1 of 1 people found the following review helpful
This book is a very good introduction to the subject by a historian who specialises on this aspect of political life at the University of Bath.
The book covers the developments in Germany and Italy, two countries that had fully fledged fascist governments and two countries that didn't, England and France, through the 20th Century. It asks why fascism was able to become the system of government in some places and not in others and also looks to the future to establish whether the concept of fascism can ever be rehabilitated.
The book shows also that there are different forms of fascism. For instance, Italian fascism [where the term was used originally] stressed the nation and nationalism whereas German fascism [even if they did not use the term] i.e. Nazism stressed the idea of racial purity. Both country's governments [under Mussolini and Hitler] stressed strong authoritarian leadership and leader cults and had a contempt for democracy as a means of forming governments. Having read the book, I felt that the Italian model appeared to be a bit more benign than the German one but really, that is not saying very much.
It was interesting to read the sections on French and British fascism. The French model seemed to be more philosophically formed than the others and certainly, it would appear that the Vichy government during the Second World War had many authoritarian leanings. The book covers the rise of Jean Marie Le Pen.
The British section deals with Oswald Mosley, who cast quite a large shadow over the political landscape without ever winning any political office as a fascist and looks to the post war activities of the National Front and the British National Party. The edition of the book I read goes up to 2003 and does not therefore acknowledge success in the 2009 European Parliamentary elections for the BNP, indicating [unfortunately] a small element of electoral legitimacy to the idea.
At the end of reading the book, I felt that I had been subject to an awful lot of snippets of information and felt in some ways that I understood the idea of fascism less than I did before. There are elements of fascism that are practised by mainstream political parties but it is likely that no-one would acknowledge them as such. I also felt that there is a wider world than the four countries written about in this book. I kept wondering what the writer would say about South America, Africa or General Franco's Spain. I also wondered what are the real differences were between Fascist and Communist states. They were both authoritarian and both had a distrust of individual freedon and democracy.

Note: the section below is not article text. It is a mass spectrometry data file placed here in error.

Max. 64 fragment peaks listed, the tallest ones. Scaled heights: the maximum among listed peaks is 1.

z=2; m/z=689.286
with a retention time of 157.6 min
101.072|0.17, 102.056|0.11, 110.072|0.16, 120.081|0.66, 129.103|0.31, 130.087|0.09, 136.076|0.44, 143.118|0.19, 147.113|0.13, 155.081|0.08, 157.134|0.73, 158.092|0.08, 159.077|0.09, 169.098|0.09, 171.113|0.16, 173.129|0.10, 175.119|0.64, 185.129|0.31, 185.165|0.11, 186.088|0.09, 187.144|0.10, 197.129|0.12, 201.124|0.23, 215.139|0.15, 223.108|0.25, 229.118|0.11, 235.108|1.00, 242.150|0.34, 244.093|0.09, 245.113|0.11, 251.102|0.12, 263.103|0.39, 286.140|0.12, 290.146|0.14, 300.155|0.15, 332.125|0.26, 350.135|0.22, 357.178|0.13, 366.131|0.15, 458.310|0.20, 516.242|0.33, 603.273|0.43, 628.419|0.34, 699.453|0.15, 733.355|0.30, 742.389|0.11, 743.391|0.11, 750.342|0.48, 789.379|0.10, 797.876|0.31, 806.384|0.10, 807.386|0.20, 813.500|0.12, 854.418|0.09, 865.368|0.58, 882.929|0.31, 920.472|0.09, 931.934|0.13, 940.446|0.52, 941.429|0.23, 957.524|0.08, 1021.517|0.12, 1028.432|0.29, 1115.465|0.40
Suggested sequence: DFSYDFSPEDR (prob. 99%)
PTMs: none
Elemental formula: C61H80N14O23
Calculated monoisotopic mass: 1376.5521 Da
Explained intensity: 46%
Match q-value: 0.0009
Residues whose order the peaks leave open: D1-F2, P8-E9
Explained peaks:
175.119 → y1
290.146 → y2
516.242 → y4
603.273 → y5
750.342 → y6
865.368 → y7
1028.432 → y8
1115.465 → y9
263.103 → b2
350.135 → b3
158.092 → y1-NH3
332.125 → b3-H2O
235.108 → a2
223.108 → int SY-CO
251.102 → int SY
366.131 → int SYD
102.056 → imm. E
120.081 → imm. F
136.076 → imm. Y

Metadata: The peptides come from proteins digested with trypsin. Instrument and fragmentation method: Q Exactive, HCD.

on 3 January 2012
I agree with the previous reviewer that several historically important varieties of fascism are not included in Eatwell's analysis, however, he never claimed to provide an exhaustive study of every single strand of fascist ideology. Rather, he looks at the two main easily identifiable movements; those of 1940s Italy and Germany, and compare the two while trying to identify both common features, and that which separated each variety. Later, he looks at French collaborationist movements, and post war neo-fascist movements elsewhere in Europe. While the book is not a highly detailed academic study, it is a good enough introduction for A-level and undergraduate students, and indeed anybody who is concerned about the rise of far right wing movements in France and elsewhere in Europe at present. I certainly enjoyed reading it, so I have no problem recommending it to others.
4 of 8 people found the following review helpful
on 23 January 2004
As an overview of the subject this book is perfect but it lacks depth.
In dealing with interwar fascism Eatwell fails to cover Hungary, or Romania and every non European variant of fascism both in the inter and post war fascism. Eatwell also limits himself to movement based fascism rather than looking at the more nebulous approach that has developed after the Second World War.
That said it is a very good book for the general reader and helps (along with the works of Roger Griffin and George Moshe) to explain rather than hide from the subject.